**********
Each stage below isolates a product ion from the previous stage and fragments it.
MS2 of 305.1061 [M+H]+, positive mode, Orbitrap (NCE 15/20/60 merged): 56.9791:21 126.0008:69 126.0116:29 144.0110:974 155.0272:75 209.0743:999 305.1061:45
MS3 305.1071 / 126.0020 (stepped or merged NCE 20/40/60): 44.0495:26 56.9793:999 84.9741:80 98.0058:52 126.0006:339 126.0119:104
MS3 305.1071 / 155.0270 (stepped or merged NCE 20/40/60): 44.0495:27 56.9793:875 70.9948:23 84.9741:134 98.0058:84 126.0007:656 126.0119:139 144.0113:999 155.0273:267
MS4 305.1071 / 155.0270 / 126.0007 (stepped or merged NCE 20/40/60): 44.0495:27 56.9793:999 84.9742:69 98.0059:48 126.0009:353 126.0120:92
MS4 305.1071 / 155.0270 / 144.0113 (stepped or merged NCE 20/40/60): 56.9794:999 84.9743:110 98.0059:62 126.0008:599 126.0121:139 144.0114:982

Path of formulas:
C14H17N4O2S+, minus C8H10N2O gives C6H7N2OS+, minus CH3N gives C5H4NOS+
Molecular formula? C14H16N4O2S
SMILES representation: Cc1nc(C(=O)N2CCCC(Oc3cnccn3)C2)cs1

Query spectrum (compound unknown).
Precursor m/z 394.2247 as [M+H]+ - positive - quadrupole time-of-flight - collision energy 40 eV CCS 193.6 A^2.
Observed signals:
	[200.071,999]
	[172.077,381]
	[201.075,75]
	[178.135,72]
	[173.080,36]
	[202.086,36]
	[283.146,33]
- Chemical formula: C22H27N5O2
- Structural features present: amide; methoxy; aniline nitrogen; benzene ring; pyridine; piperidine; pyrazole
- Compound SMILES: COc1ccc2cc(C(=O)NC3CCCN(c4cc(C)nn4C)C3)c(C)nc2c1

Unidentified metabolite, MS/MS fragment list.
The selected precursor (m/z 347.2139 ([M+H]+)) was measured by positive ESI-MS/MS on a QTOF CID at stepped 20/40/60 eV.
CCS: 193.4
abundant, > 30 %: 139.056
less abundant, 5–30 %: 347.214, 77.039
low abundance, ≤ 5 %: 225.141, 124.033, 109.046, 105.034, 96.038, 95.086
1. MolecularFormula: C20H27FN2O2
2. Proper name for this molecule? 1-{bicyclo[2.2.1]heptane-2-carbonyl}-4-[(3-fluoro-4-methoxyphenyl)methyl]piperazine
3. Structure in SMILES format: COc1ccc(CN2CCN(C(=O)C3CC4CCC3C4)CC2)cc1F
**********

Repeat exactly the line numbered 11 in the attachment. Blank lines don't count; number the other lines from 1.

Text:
Query spectrum (compound unknown).